Here’s the other big political story (well, to me, anyway) of the day, courtesy of HuffPo: a “stealth candidate” wins the Democratic Party’s primary race for Senate in South Carolina…and will go on to face U.S. Senator Jim DeMint (R-Numbnut) in the fall election. Alvin Greene put up no website, didn’t pay for any annoying television or radio commercials or make infuriating phone calls to voters…and beat his primary challenger in the process. We could learn something from this man. (Addendum: And then again...there are things we should not learn from Mr. Greene. Apparently, according to Salon's War Room, he's on a first-name basis with our venerable legal system. No wonder this guy kept such a low profile...)
Here’s a gala I’d dearly love to attend: the PaleyFest Rewind Classic TV Festival that will be held at the
for Media in Paley Center from June 15-21. Among the events to be scheduled: a Room 222 cast reunion with Denise Nicholas (hotchi motchi!). Karen Valentine, David Joliffe and Judy Strangis; a salute to the 50th anniversary of My Three Sons with members of the cast including Barry Livingston, Stanley Livingston & Tina Cole in person; a Leave it to Beaver reunion with Jerry Mathers, Tony Dow, Ken Osmond and Frank Bank; and archival screenings of sitcoms like Love on a Rooftop (which starred Pete Deuel and Judy Carne) and The Mothers-in-Law (a TDOY fave—I’ve got the DVD box set ordered, baby!). There’ll also be a showing an episode of the rare 1969 comedy-musical series That’s Life, with stars Robert Morse and E.J. Peaker in attendance for a Q&A. Yowsah! Beverly Hills
Cliff Aliperti has a nice composition on character great Dudley Digges at his blog Immortal Ephemera, and I mention this not only because it’s an entertaining read but because I considered picking Digges for today’s TDOY birthday spotlight (I also considered The Rockford Files’ Joe Santos). Clearly, Cliff does justice to Digges’ career far better than I could have hoped to do. Other blog posts that you may want to take a gander at include a review of
No Highway in the Sky (1951) from Laura’s Miscellaneous Musings (I'm not recommending you see this movie just because TDOY fave Glynis Johns is in it...okay, maybe I am), and a lovely musing on actress Alexis Smith and her appearance in two underrated Humphrey Bogart vehicles, Conflict (1945) and The Two Mrs. Carrolls (1947) from Movietone News’ own Matthew Coniam.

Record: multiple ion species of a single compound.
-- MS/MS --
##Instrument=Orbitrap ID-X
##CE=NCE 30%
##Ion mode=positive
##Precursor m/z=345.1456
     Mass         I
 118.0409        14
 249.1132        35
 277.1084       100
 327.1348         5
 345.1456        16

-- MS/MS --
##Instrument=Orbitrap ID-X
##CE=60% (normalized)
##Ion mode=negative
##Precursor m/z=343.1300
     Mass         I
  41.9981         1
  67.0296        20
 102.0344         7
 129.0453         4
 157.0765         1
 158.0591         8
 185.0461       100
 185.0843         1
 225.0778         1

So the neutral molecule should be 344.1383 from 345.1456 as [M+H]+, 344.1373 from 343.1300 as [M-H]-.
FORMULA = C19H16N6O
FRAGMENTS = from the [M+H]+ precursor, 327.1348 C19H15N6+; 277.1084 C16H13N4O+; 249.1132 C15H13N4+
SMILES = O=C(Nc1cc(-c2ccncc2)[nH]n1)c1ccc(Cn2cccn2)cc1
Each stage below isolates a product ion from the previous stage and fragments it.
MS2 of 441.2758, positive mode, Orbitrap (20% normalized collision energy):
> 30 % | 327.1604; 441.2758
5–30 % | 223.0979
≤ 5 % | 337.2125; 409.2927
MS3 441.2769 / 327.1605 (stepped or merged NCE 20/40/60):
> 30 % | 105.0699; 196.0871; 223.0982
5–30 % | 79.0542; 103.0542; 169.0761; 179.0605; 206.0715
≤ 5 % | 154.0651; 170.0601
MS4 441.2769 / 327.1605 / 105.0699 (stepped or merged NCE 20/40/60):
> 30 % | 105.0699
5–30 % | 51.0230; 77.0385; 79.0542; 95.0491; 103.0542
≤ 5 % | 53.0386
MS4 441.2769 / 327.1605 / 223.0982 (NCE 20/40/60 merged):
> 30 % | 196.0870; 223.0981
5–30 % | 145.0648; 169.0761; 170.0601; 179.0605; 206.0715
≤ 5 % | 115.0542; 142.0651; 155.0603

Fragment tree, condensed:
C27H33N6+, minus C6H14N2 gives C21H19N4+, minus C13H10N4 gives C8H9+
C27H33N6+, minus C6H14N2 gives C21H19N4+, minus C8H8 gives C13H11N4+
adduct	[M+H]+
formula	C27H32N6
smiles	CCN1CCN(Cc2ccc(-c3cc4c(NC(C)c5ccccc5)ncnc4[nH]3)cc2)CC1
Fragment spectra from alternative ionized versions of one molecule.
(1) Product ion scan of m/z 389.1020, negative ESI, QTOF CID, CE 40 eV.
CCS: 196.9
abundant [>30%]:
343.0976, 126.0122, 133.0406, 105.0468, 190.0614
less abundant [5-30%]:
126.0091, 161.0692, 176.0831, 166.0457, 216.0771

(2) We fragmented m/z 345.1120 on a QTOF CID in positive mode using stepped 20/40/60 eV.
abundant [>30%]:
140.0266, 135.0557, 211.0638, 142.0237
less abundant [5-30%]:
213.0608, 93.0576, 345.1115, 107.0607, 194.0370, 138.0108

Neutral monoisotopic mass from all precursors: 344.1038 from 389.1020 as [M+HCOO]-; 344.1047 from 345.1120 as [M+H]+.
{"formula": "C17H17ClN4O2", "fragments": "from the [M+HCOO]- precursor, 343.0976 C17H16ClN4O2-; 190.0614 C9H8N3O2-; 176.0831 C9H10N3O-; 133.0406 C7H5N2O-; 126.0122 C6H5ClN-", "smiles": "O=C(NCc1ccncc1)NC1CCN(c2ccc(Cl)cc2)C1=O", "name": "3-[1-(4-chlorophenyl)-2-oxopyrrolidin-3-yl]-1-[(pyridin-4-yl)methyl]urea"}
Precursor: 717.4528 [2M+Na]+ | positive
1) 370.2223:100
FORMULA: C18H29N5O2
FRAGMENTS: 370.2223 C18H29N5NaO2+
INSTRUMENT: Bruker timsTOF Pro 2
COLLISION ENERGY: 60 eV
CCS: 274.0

Lou Lumenick reports over at the New York Post that the Warner Archive has some real treats to be trotted out on MOD come June 15—including the two early versions of the John Ford/John Wayne classic 3 Godfathers (1948)— Hell's Heroes (1930) and Three Godfathers (1936)—and a slew of Bette Davis titles: Bureau of Missing Persons (1933—why doesn’t TCM show this one anymore…it’s one of my favorites), Fog Over Frisco (1934), The Girl from 10th Avenue (1935) and The Golden Arrow (1936). (I know a certain online movie critic who blogs by night who’ll be quite pleased with this news.)
Speaking of blogging by dusk, I’d like to congratulate kemosabe Stacia for cleaning up big-time by winning first prize in the Chuck Norris Are My Blog blogathon sponsored by Chuck Norris Ate My Baby. She’s entitled to a victory lap (she wrote a devastatingly witty review of my favorite Norris vehicle, Silent Rage ) and from now on will be referred to at TDOY as “Chuckie Award-winning blogger Stacia Jones.” (That’s not her pictured on the left—just an actress who’s also in one of those auto insurance commercials.) Kudos also go out to Emily C. at The Quest to Watch Every Movie Ever and Zach at The Lightning Bug’s Lair for their silver and bronze finishes. (Sure, I may not have taken anything home with my entry, but at least I kept my uniform clean...and isn't that really what counts in the final analysis?)
I hate to close this admittedly lengthy post on a note of sadness, but Mark Evanier notes that disc jockey Barry Hansen—better known to a generation of listeners starved for comedy and novelty records as “Dr. Demento”—is adjusting his “cans” for a streaming Internet show and will no longer be heard on conventional radio. This article gives the whats and why fors, but as a fan of the good medico it’s a shame—because Dr. D educated me in the appreciation for Tom Lehrer, Stan Freberg, Allan Sherman and all those other practitioners of making people bust a gut with song. Good luck with the new venture, Doc.